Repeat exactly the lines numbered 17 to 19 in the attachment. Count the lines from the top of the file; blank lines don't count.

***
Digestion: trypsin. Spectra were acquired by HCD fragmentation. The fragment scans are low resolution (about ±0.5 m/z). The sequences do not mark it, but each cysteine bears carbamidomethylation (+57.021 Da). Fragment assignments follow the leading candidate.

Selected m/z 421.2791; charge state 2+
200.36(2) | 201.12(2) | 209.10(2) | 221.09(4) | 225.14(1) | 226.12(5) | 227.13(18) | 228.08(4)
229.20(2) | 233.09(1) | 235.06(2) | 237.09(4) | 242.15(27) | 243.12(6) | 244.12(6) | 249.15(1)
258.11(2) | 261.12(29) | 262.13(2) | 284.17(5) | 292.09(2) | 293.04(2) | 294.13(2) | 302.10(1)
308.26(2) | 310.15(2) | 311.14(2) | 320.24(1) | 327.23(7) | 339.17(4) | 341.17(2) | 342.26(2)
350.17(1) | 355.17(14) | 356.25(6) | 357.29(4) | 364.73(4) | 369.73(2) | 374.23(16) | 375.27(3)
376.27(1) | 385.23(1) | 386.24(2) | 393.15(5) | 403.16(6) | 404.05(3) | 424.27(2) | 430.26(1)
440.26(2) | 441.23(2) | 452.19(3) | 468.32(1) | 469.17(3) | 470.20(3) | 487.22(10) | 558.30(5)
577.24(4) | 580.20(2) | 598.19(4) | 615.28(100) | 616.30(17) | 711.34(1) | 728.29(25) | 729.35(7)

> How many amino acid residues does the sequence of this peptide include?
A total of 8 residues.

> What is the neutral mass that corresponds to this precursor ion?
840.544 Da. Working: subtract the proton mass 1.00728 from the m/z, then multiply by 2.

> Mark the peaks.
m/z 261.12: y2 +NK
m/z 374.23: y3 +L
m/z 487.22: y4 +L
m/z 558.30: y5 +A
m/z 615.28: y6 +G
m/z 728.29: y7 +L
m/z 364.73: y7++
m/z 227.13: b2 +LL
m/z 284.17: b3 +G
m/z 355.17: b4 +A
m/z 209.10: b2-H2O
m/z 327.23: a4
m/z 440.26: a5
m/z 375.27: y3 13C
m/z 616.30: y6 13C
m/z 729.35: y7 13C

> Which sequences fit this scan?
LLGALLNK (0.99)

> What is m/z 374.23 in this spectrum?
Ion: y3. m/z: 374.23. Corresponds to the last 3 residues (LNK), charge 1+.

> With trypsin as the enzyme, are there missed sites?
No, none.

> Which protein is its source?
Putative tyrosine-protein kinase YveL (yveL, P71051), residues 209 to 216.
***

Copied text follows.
m/z 374.23: y3 +L
m/z 487.22: y4 +L
m/z 558.30: y5 +A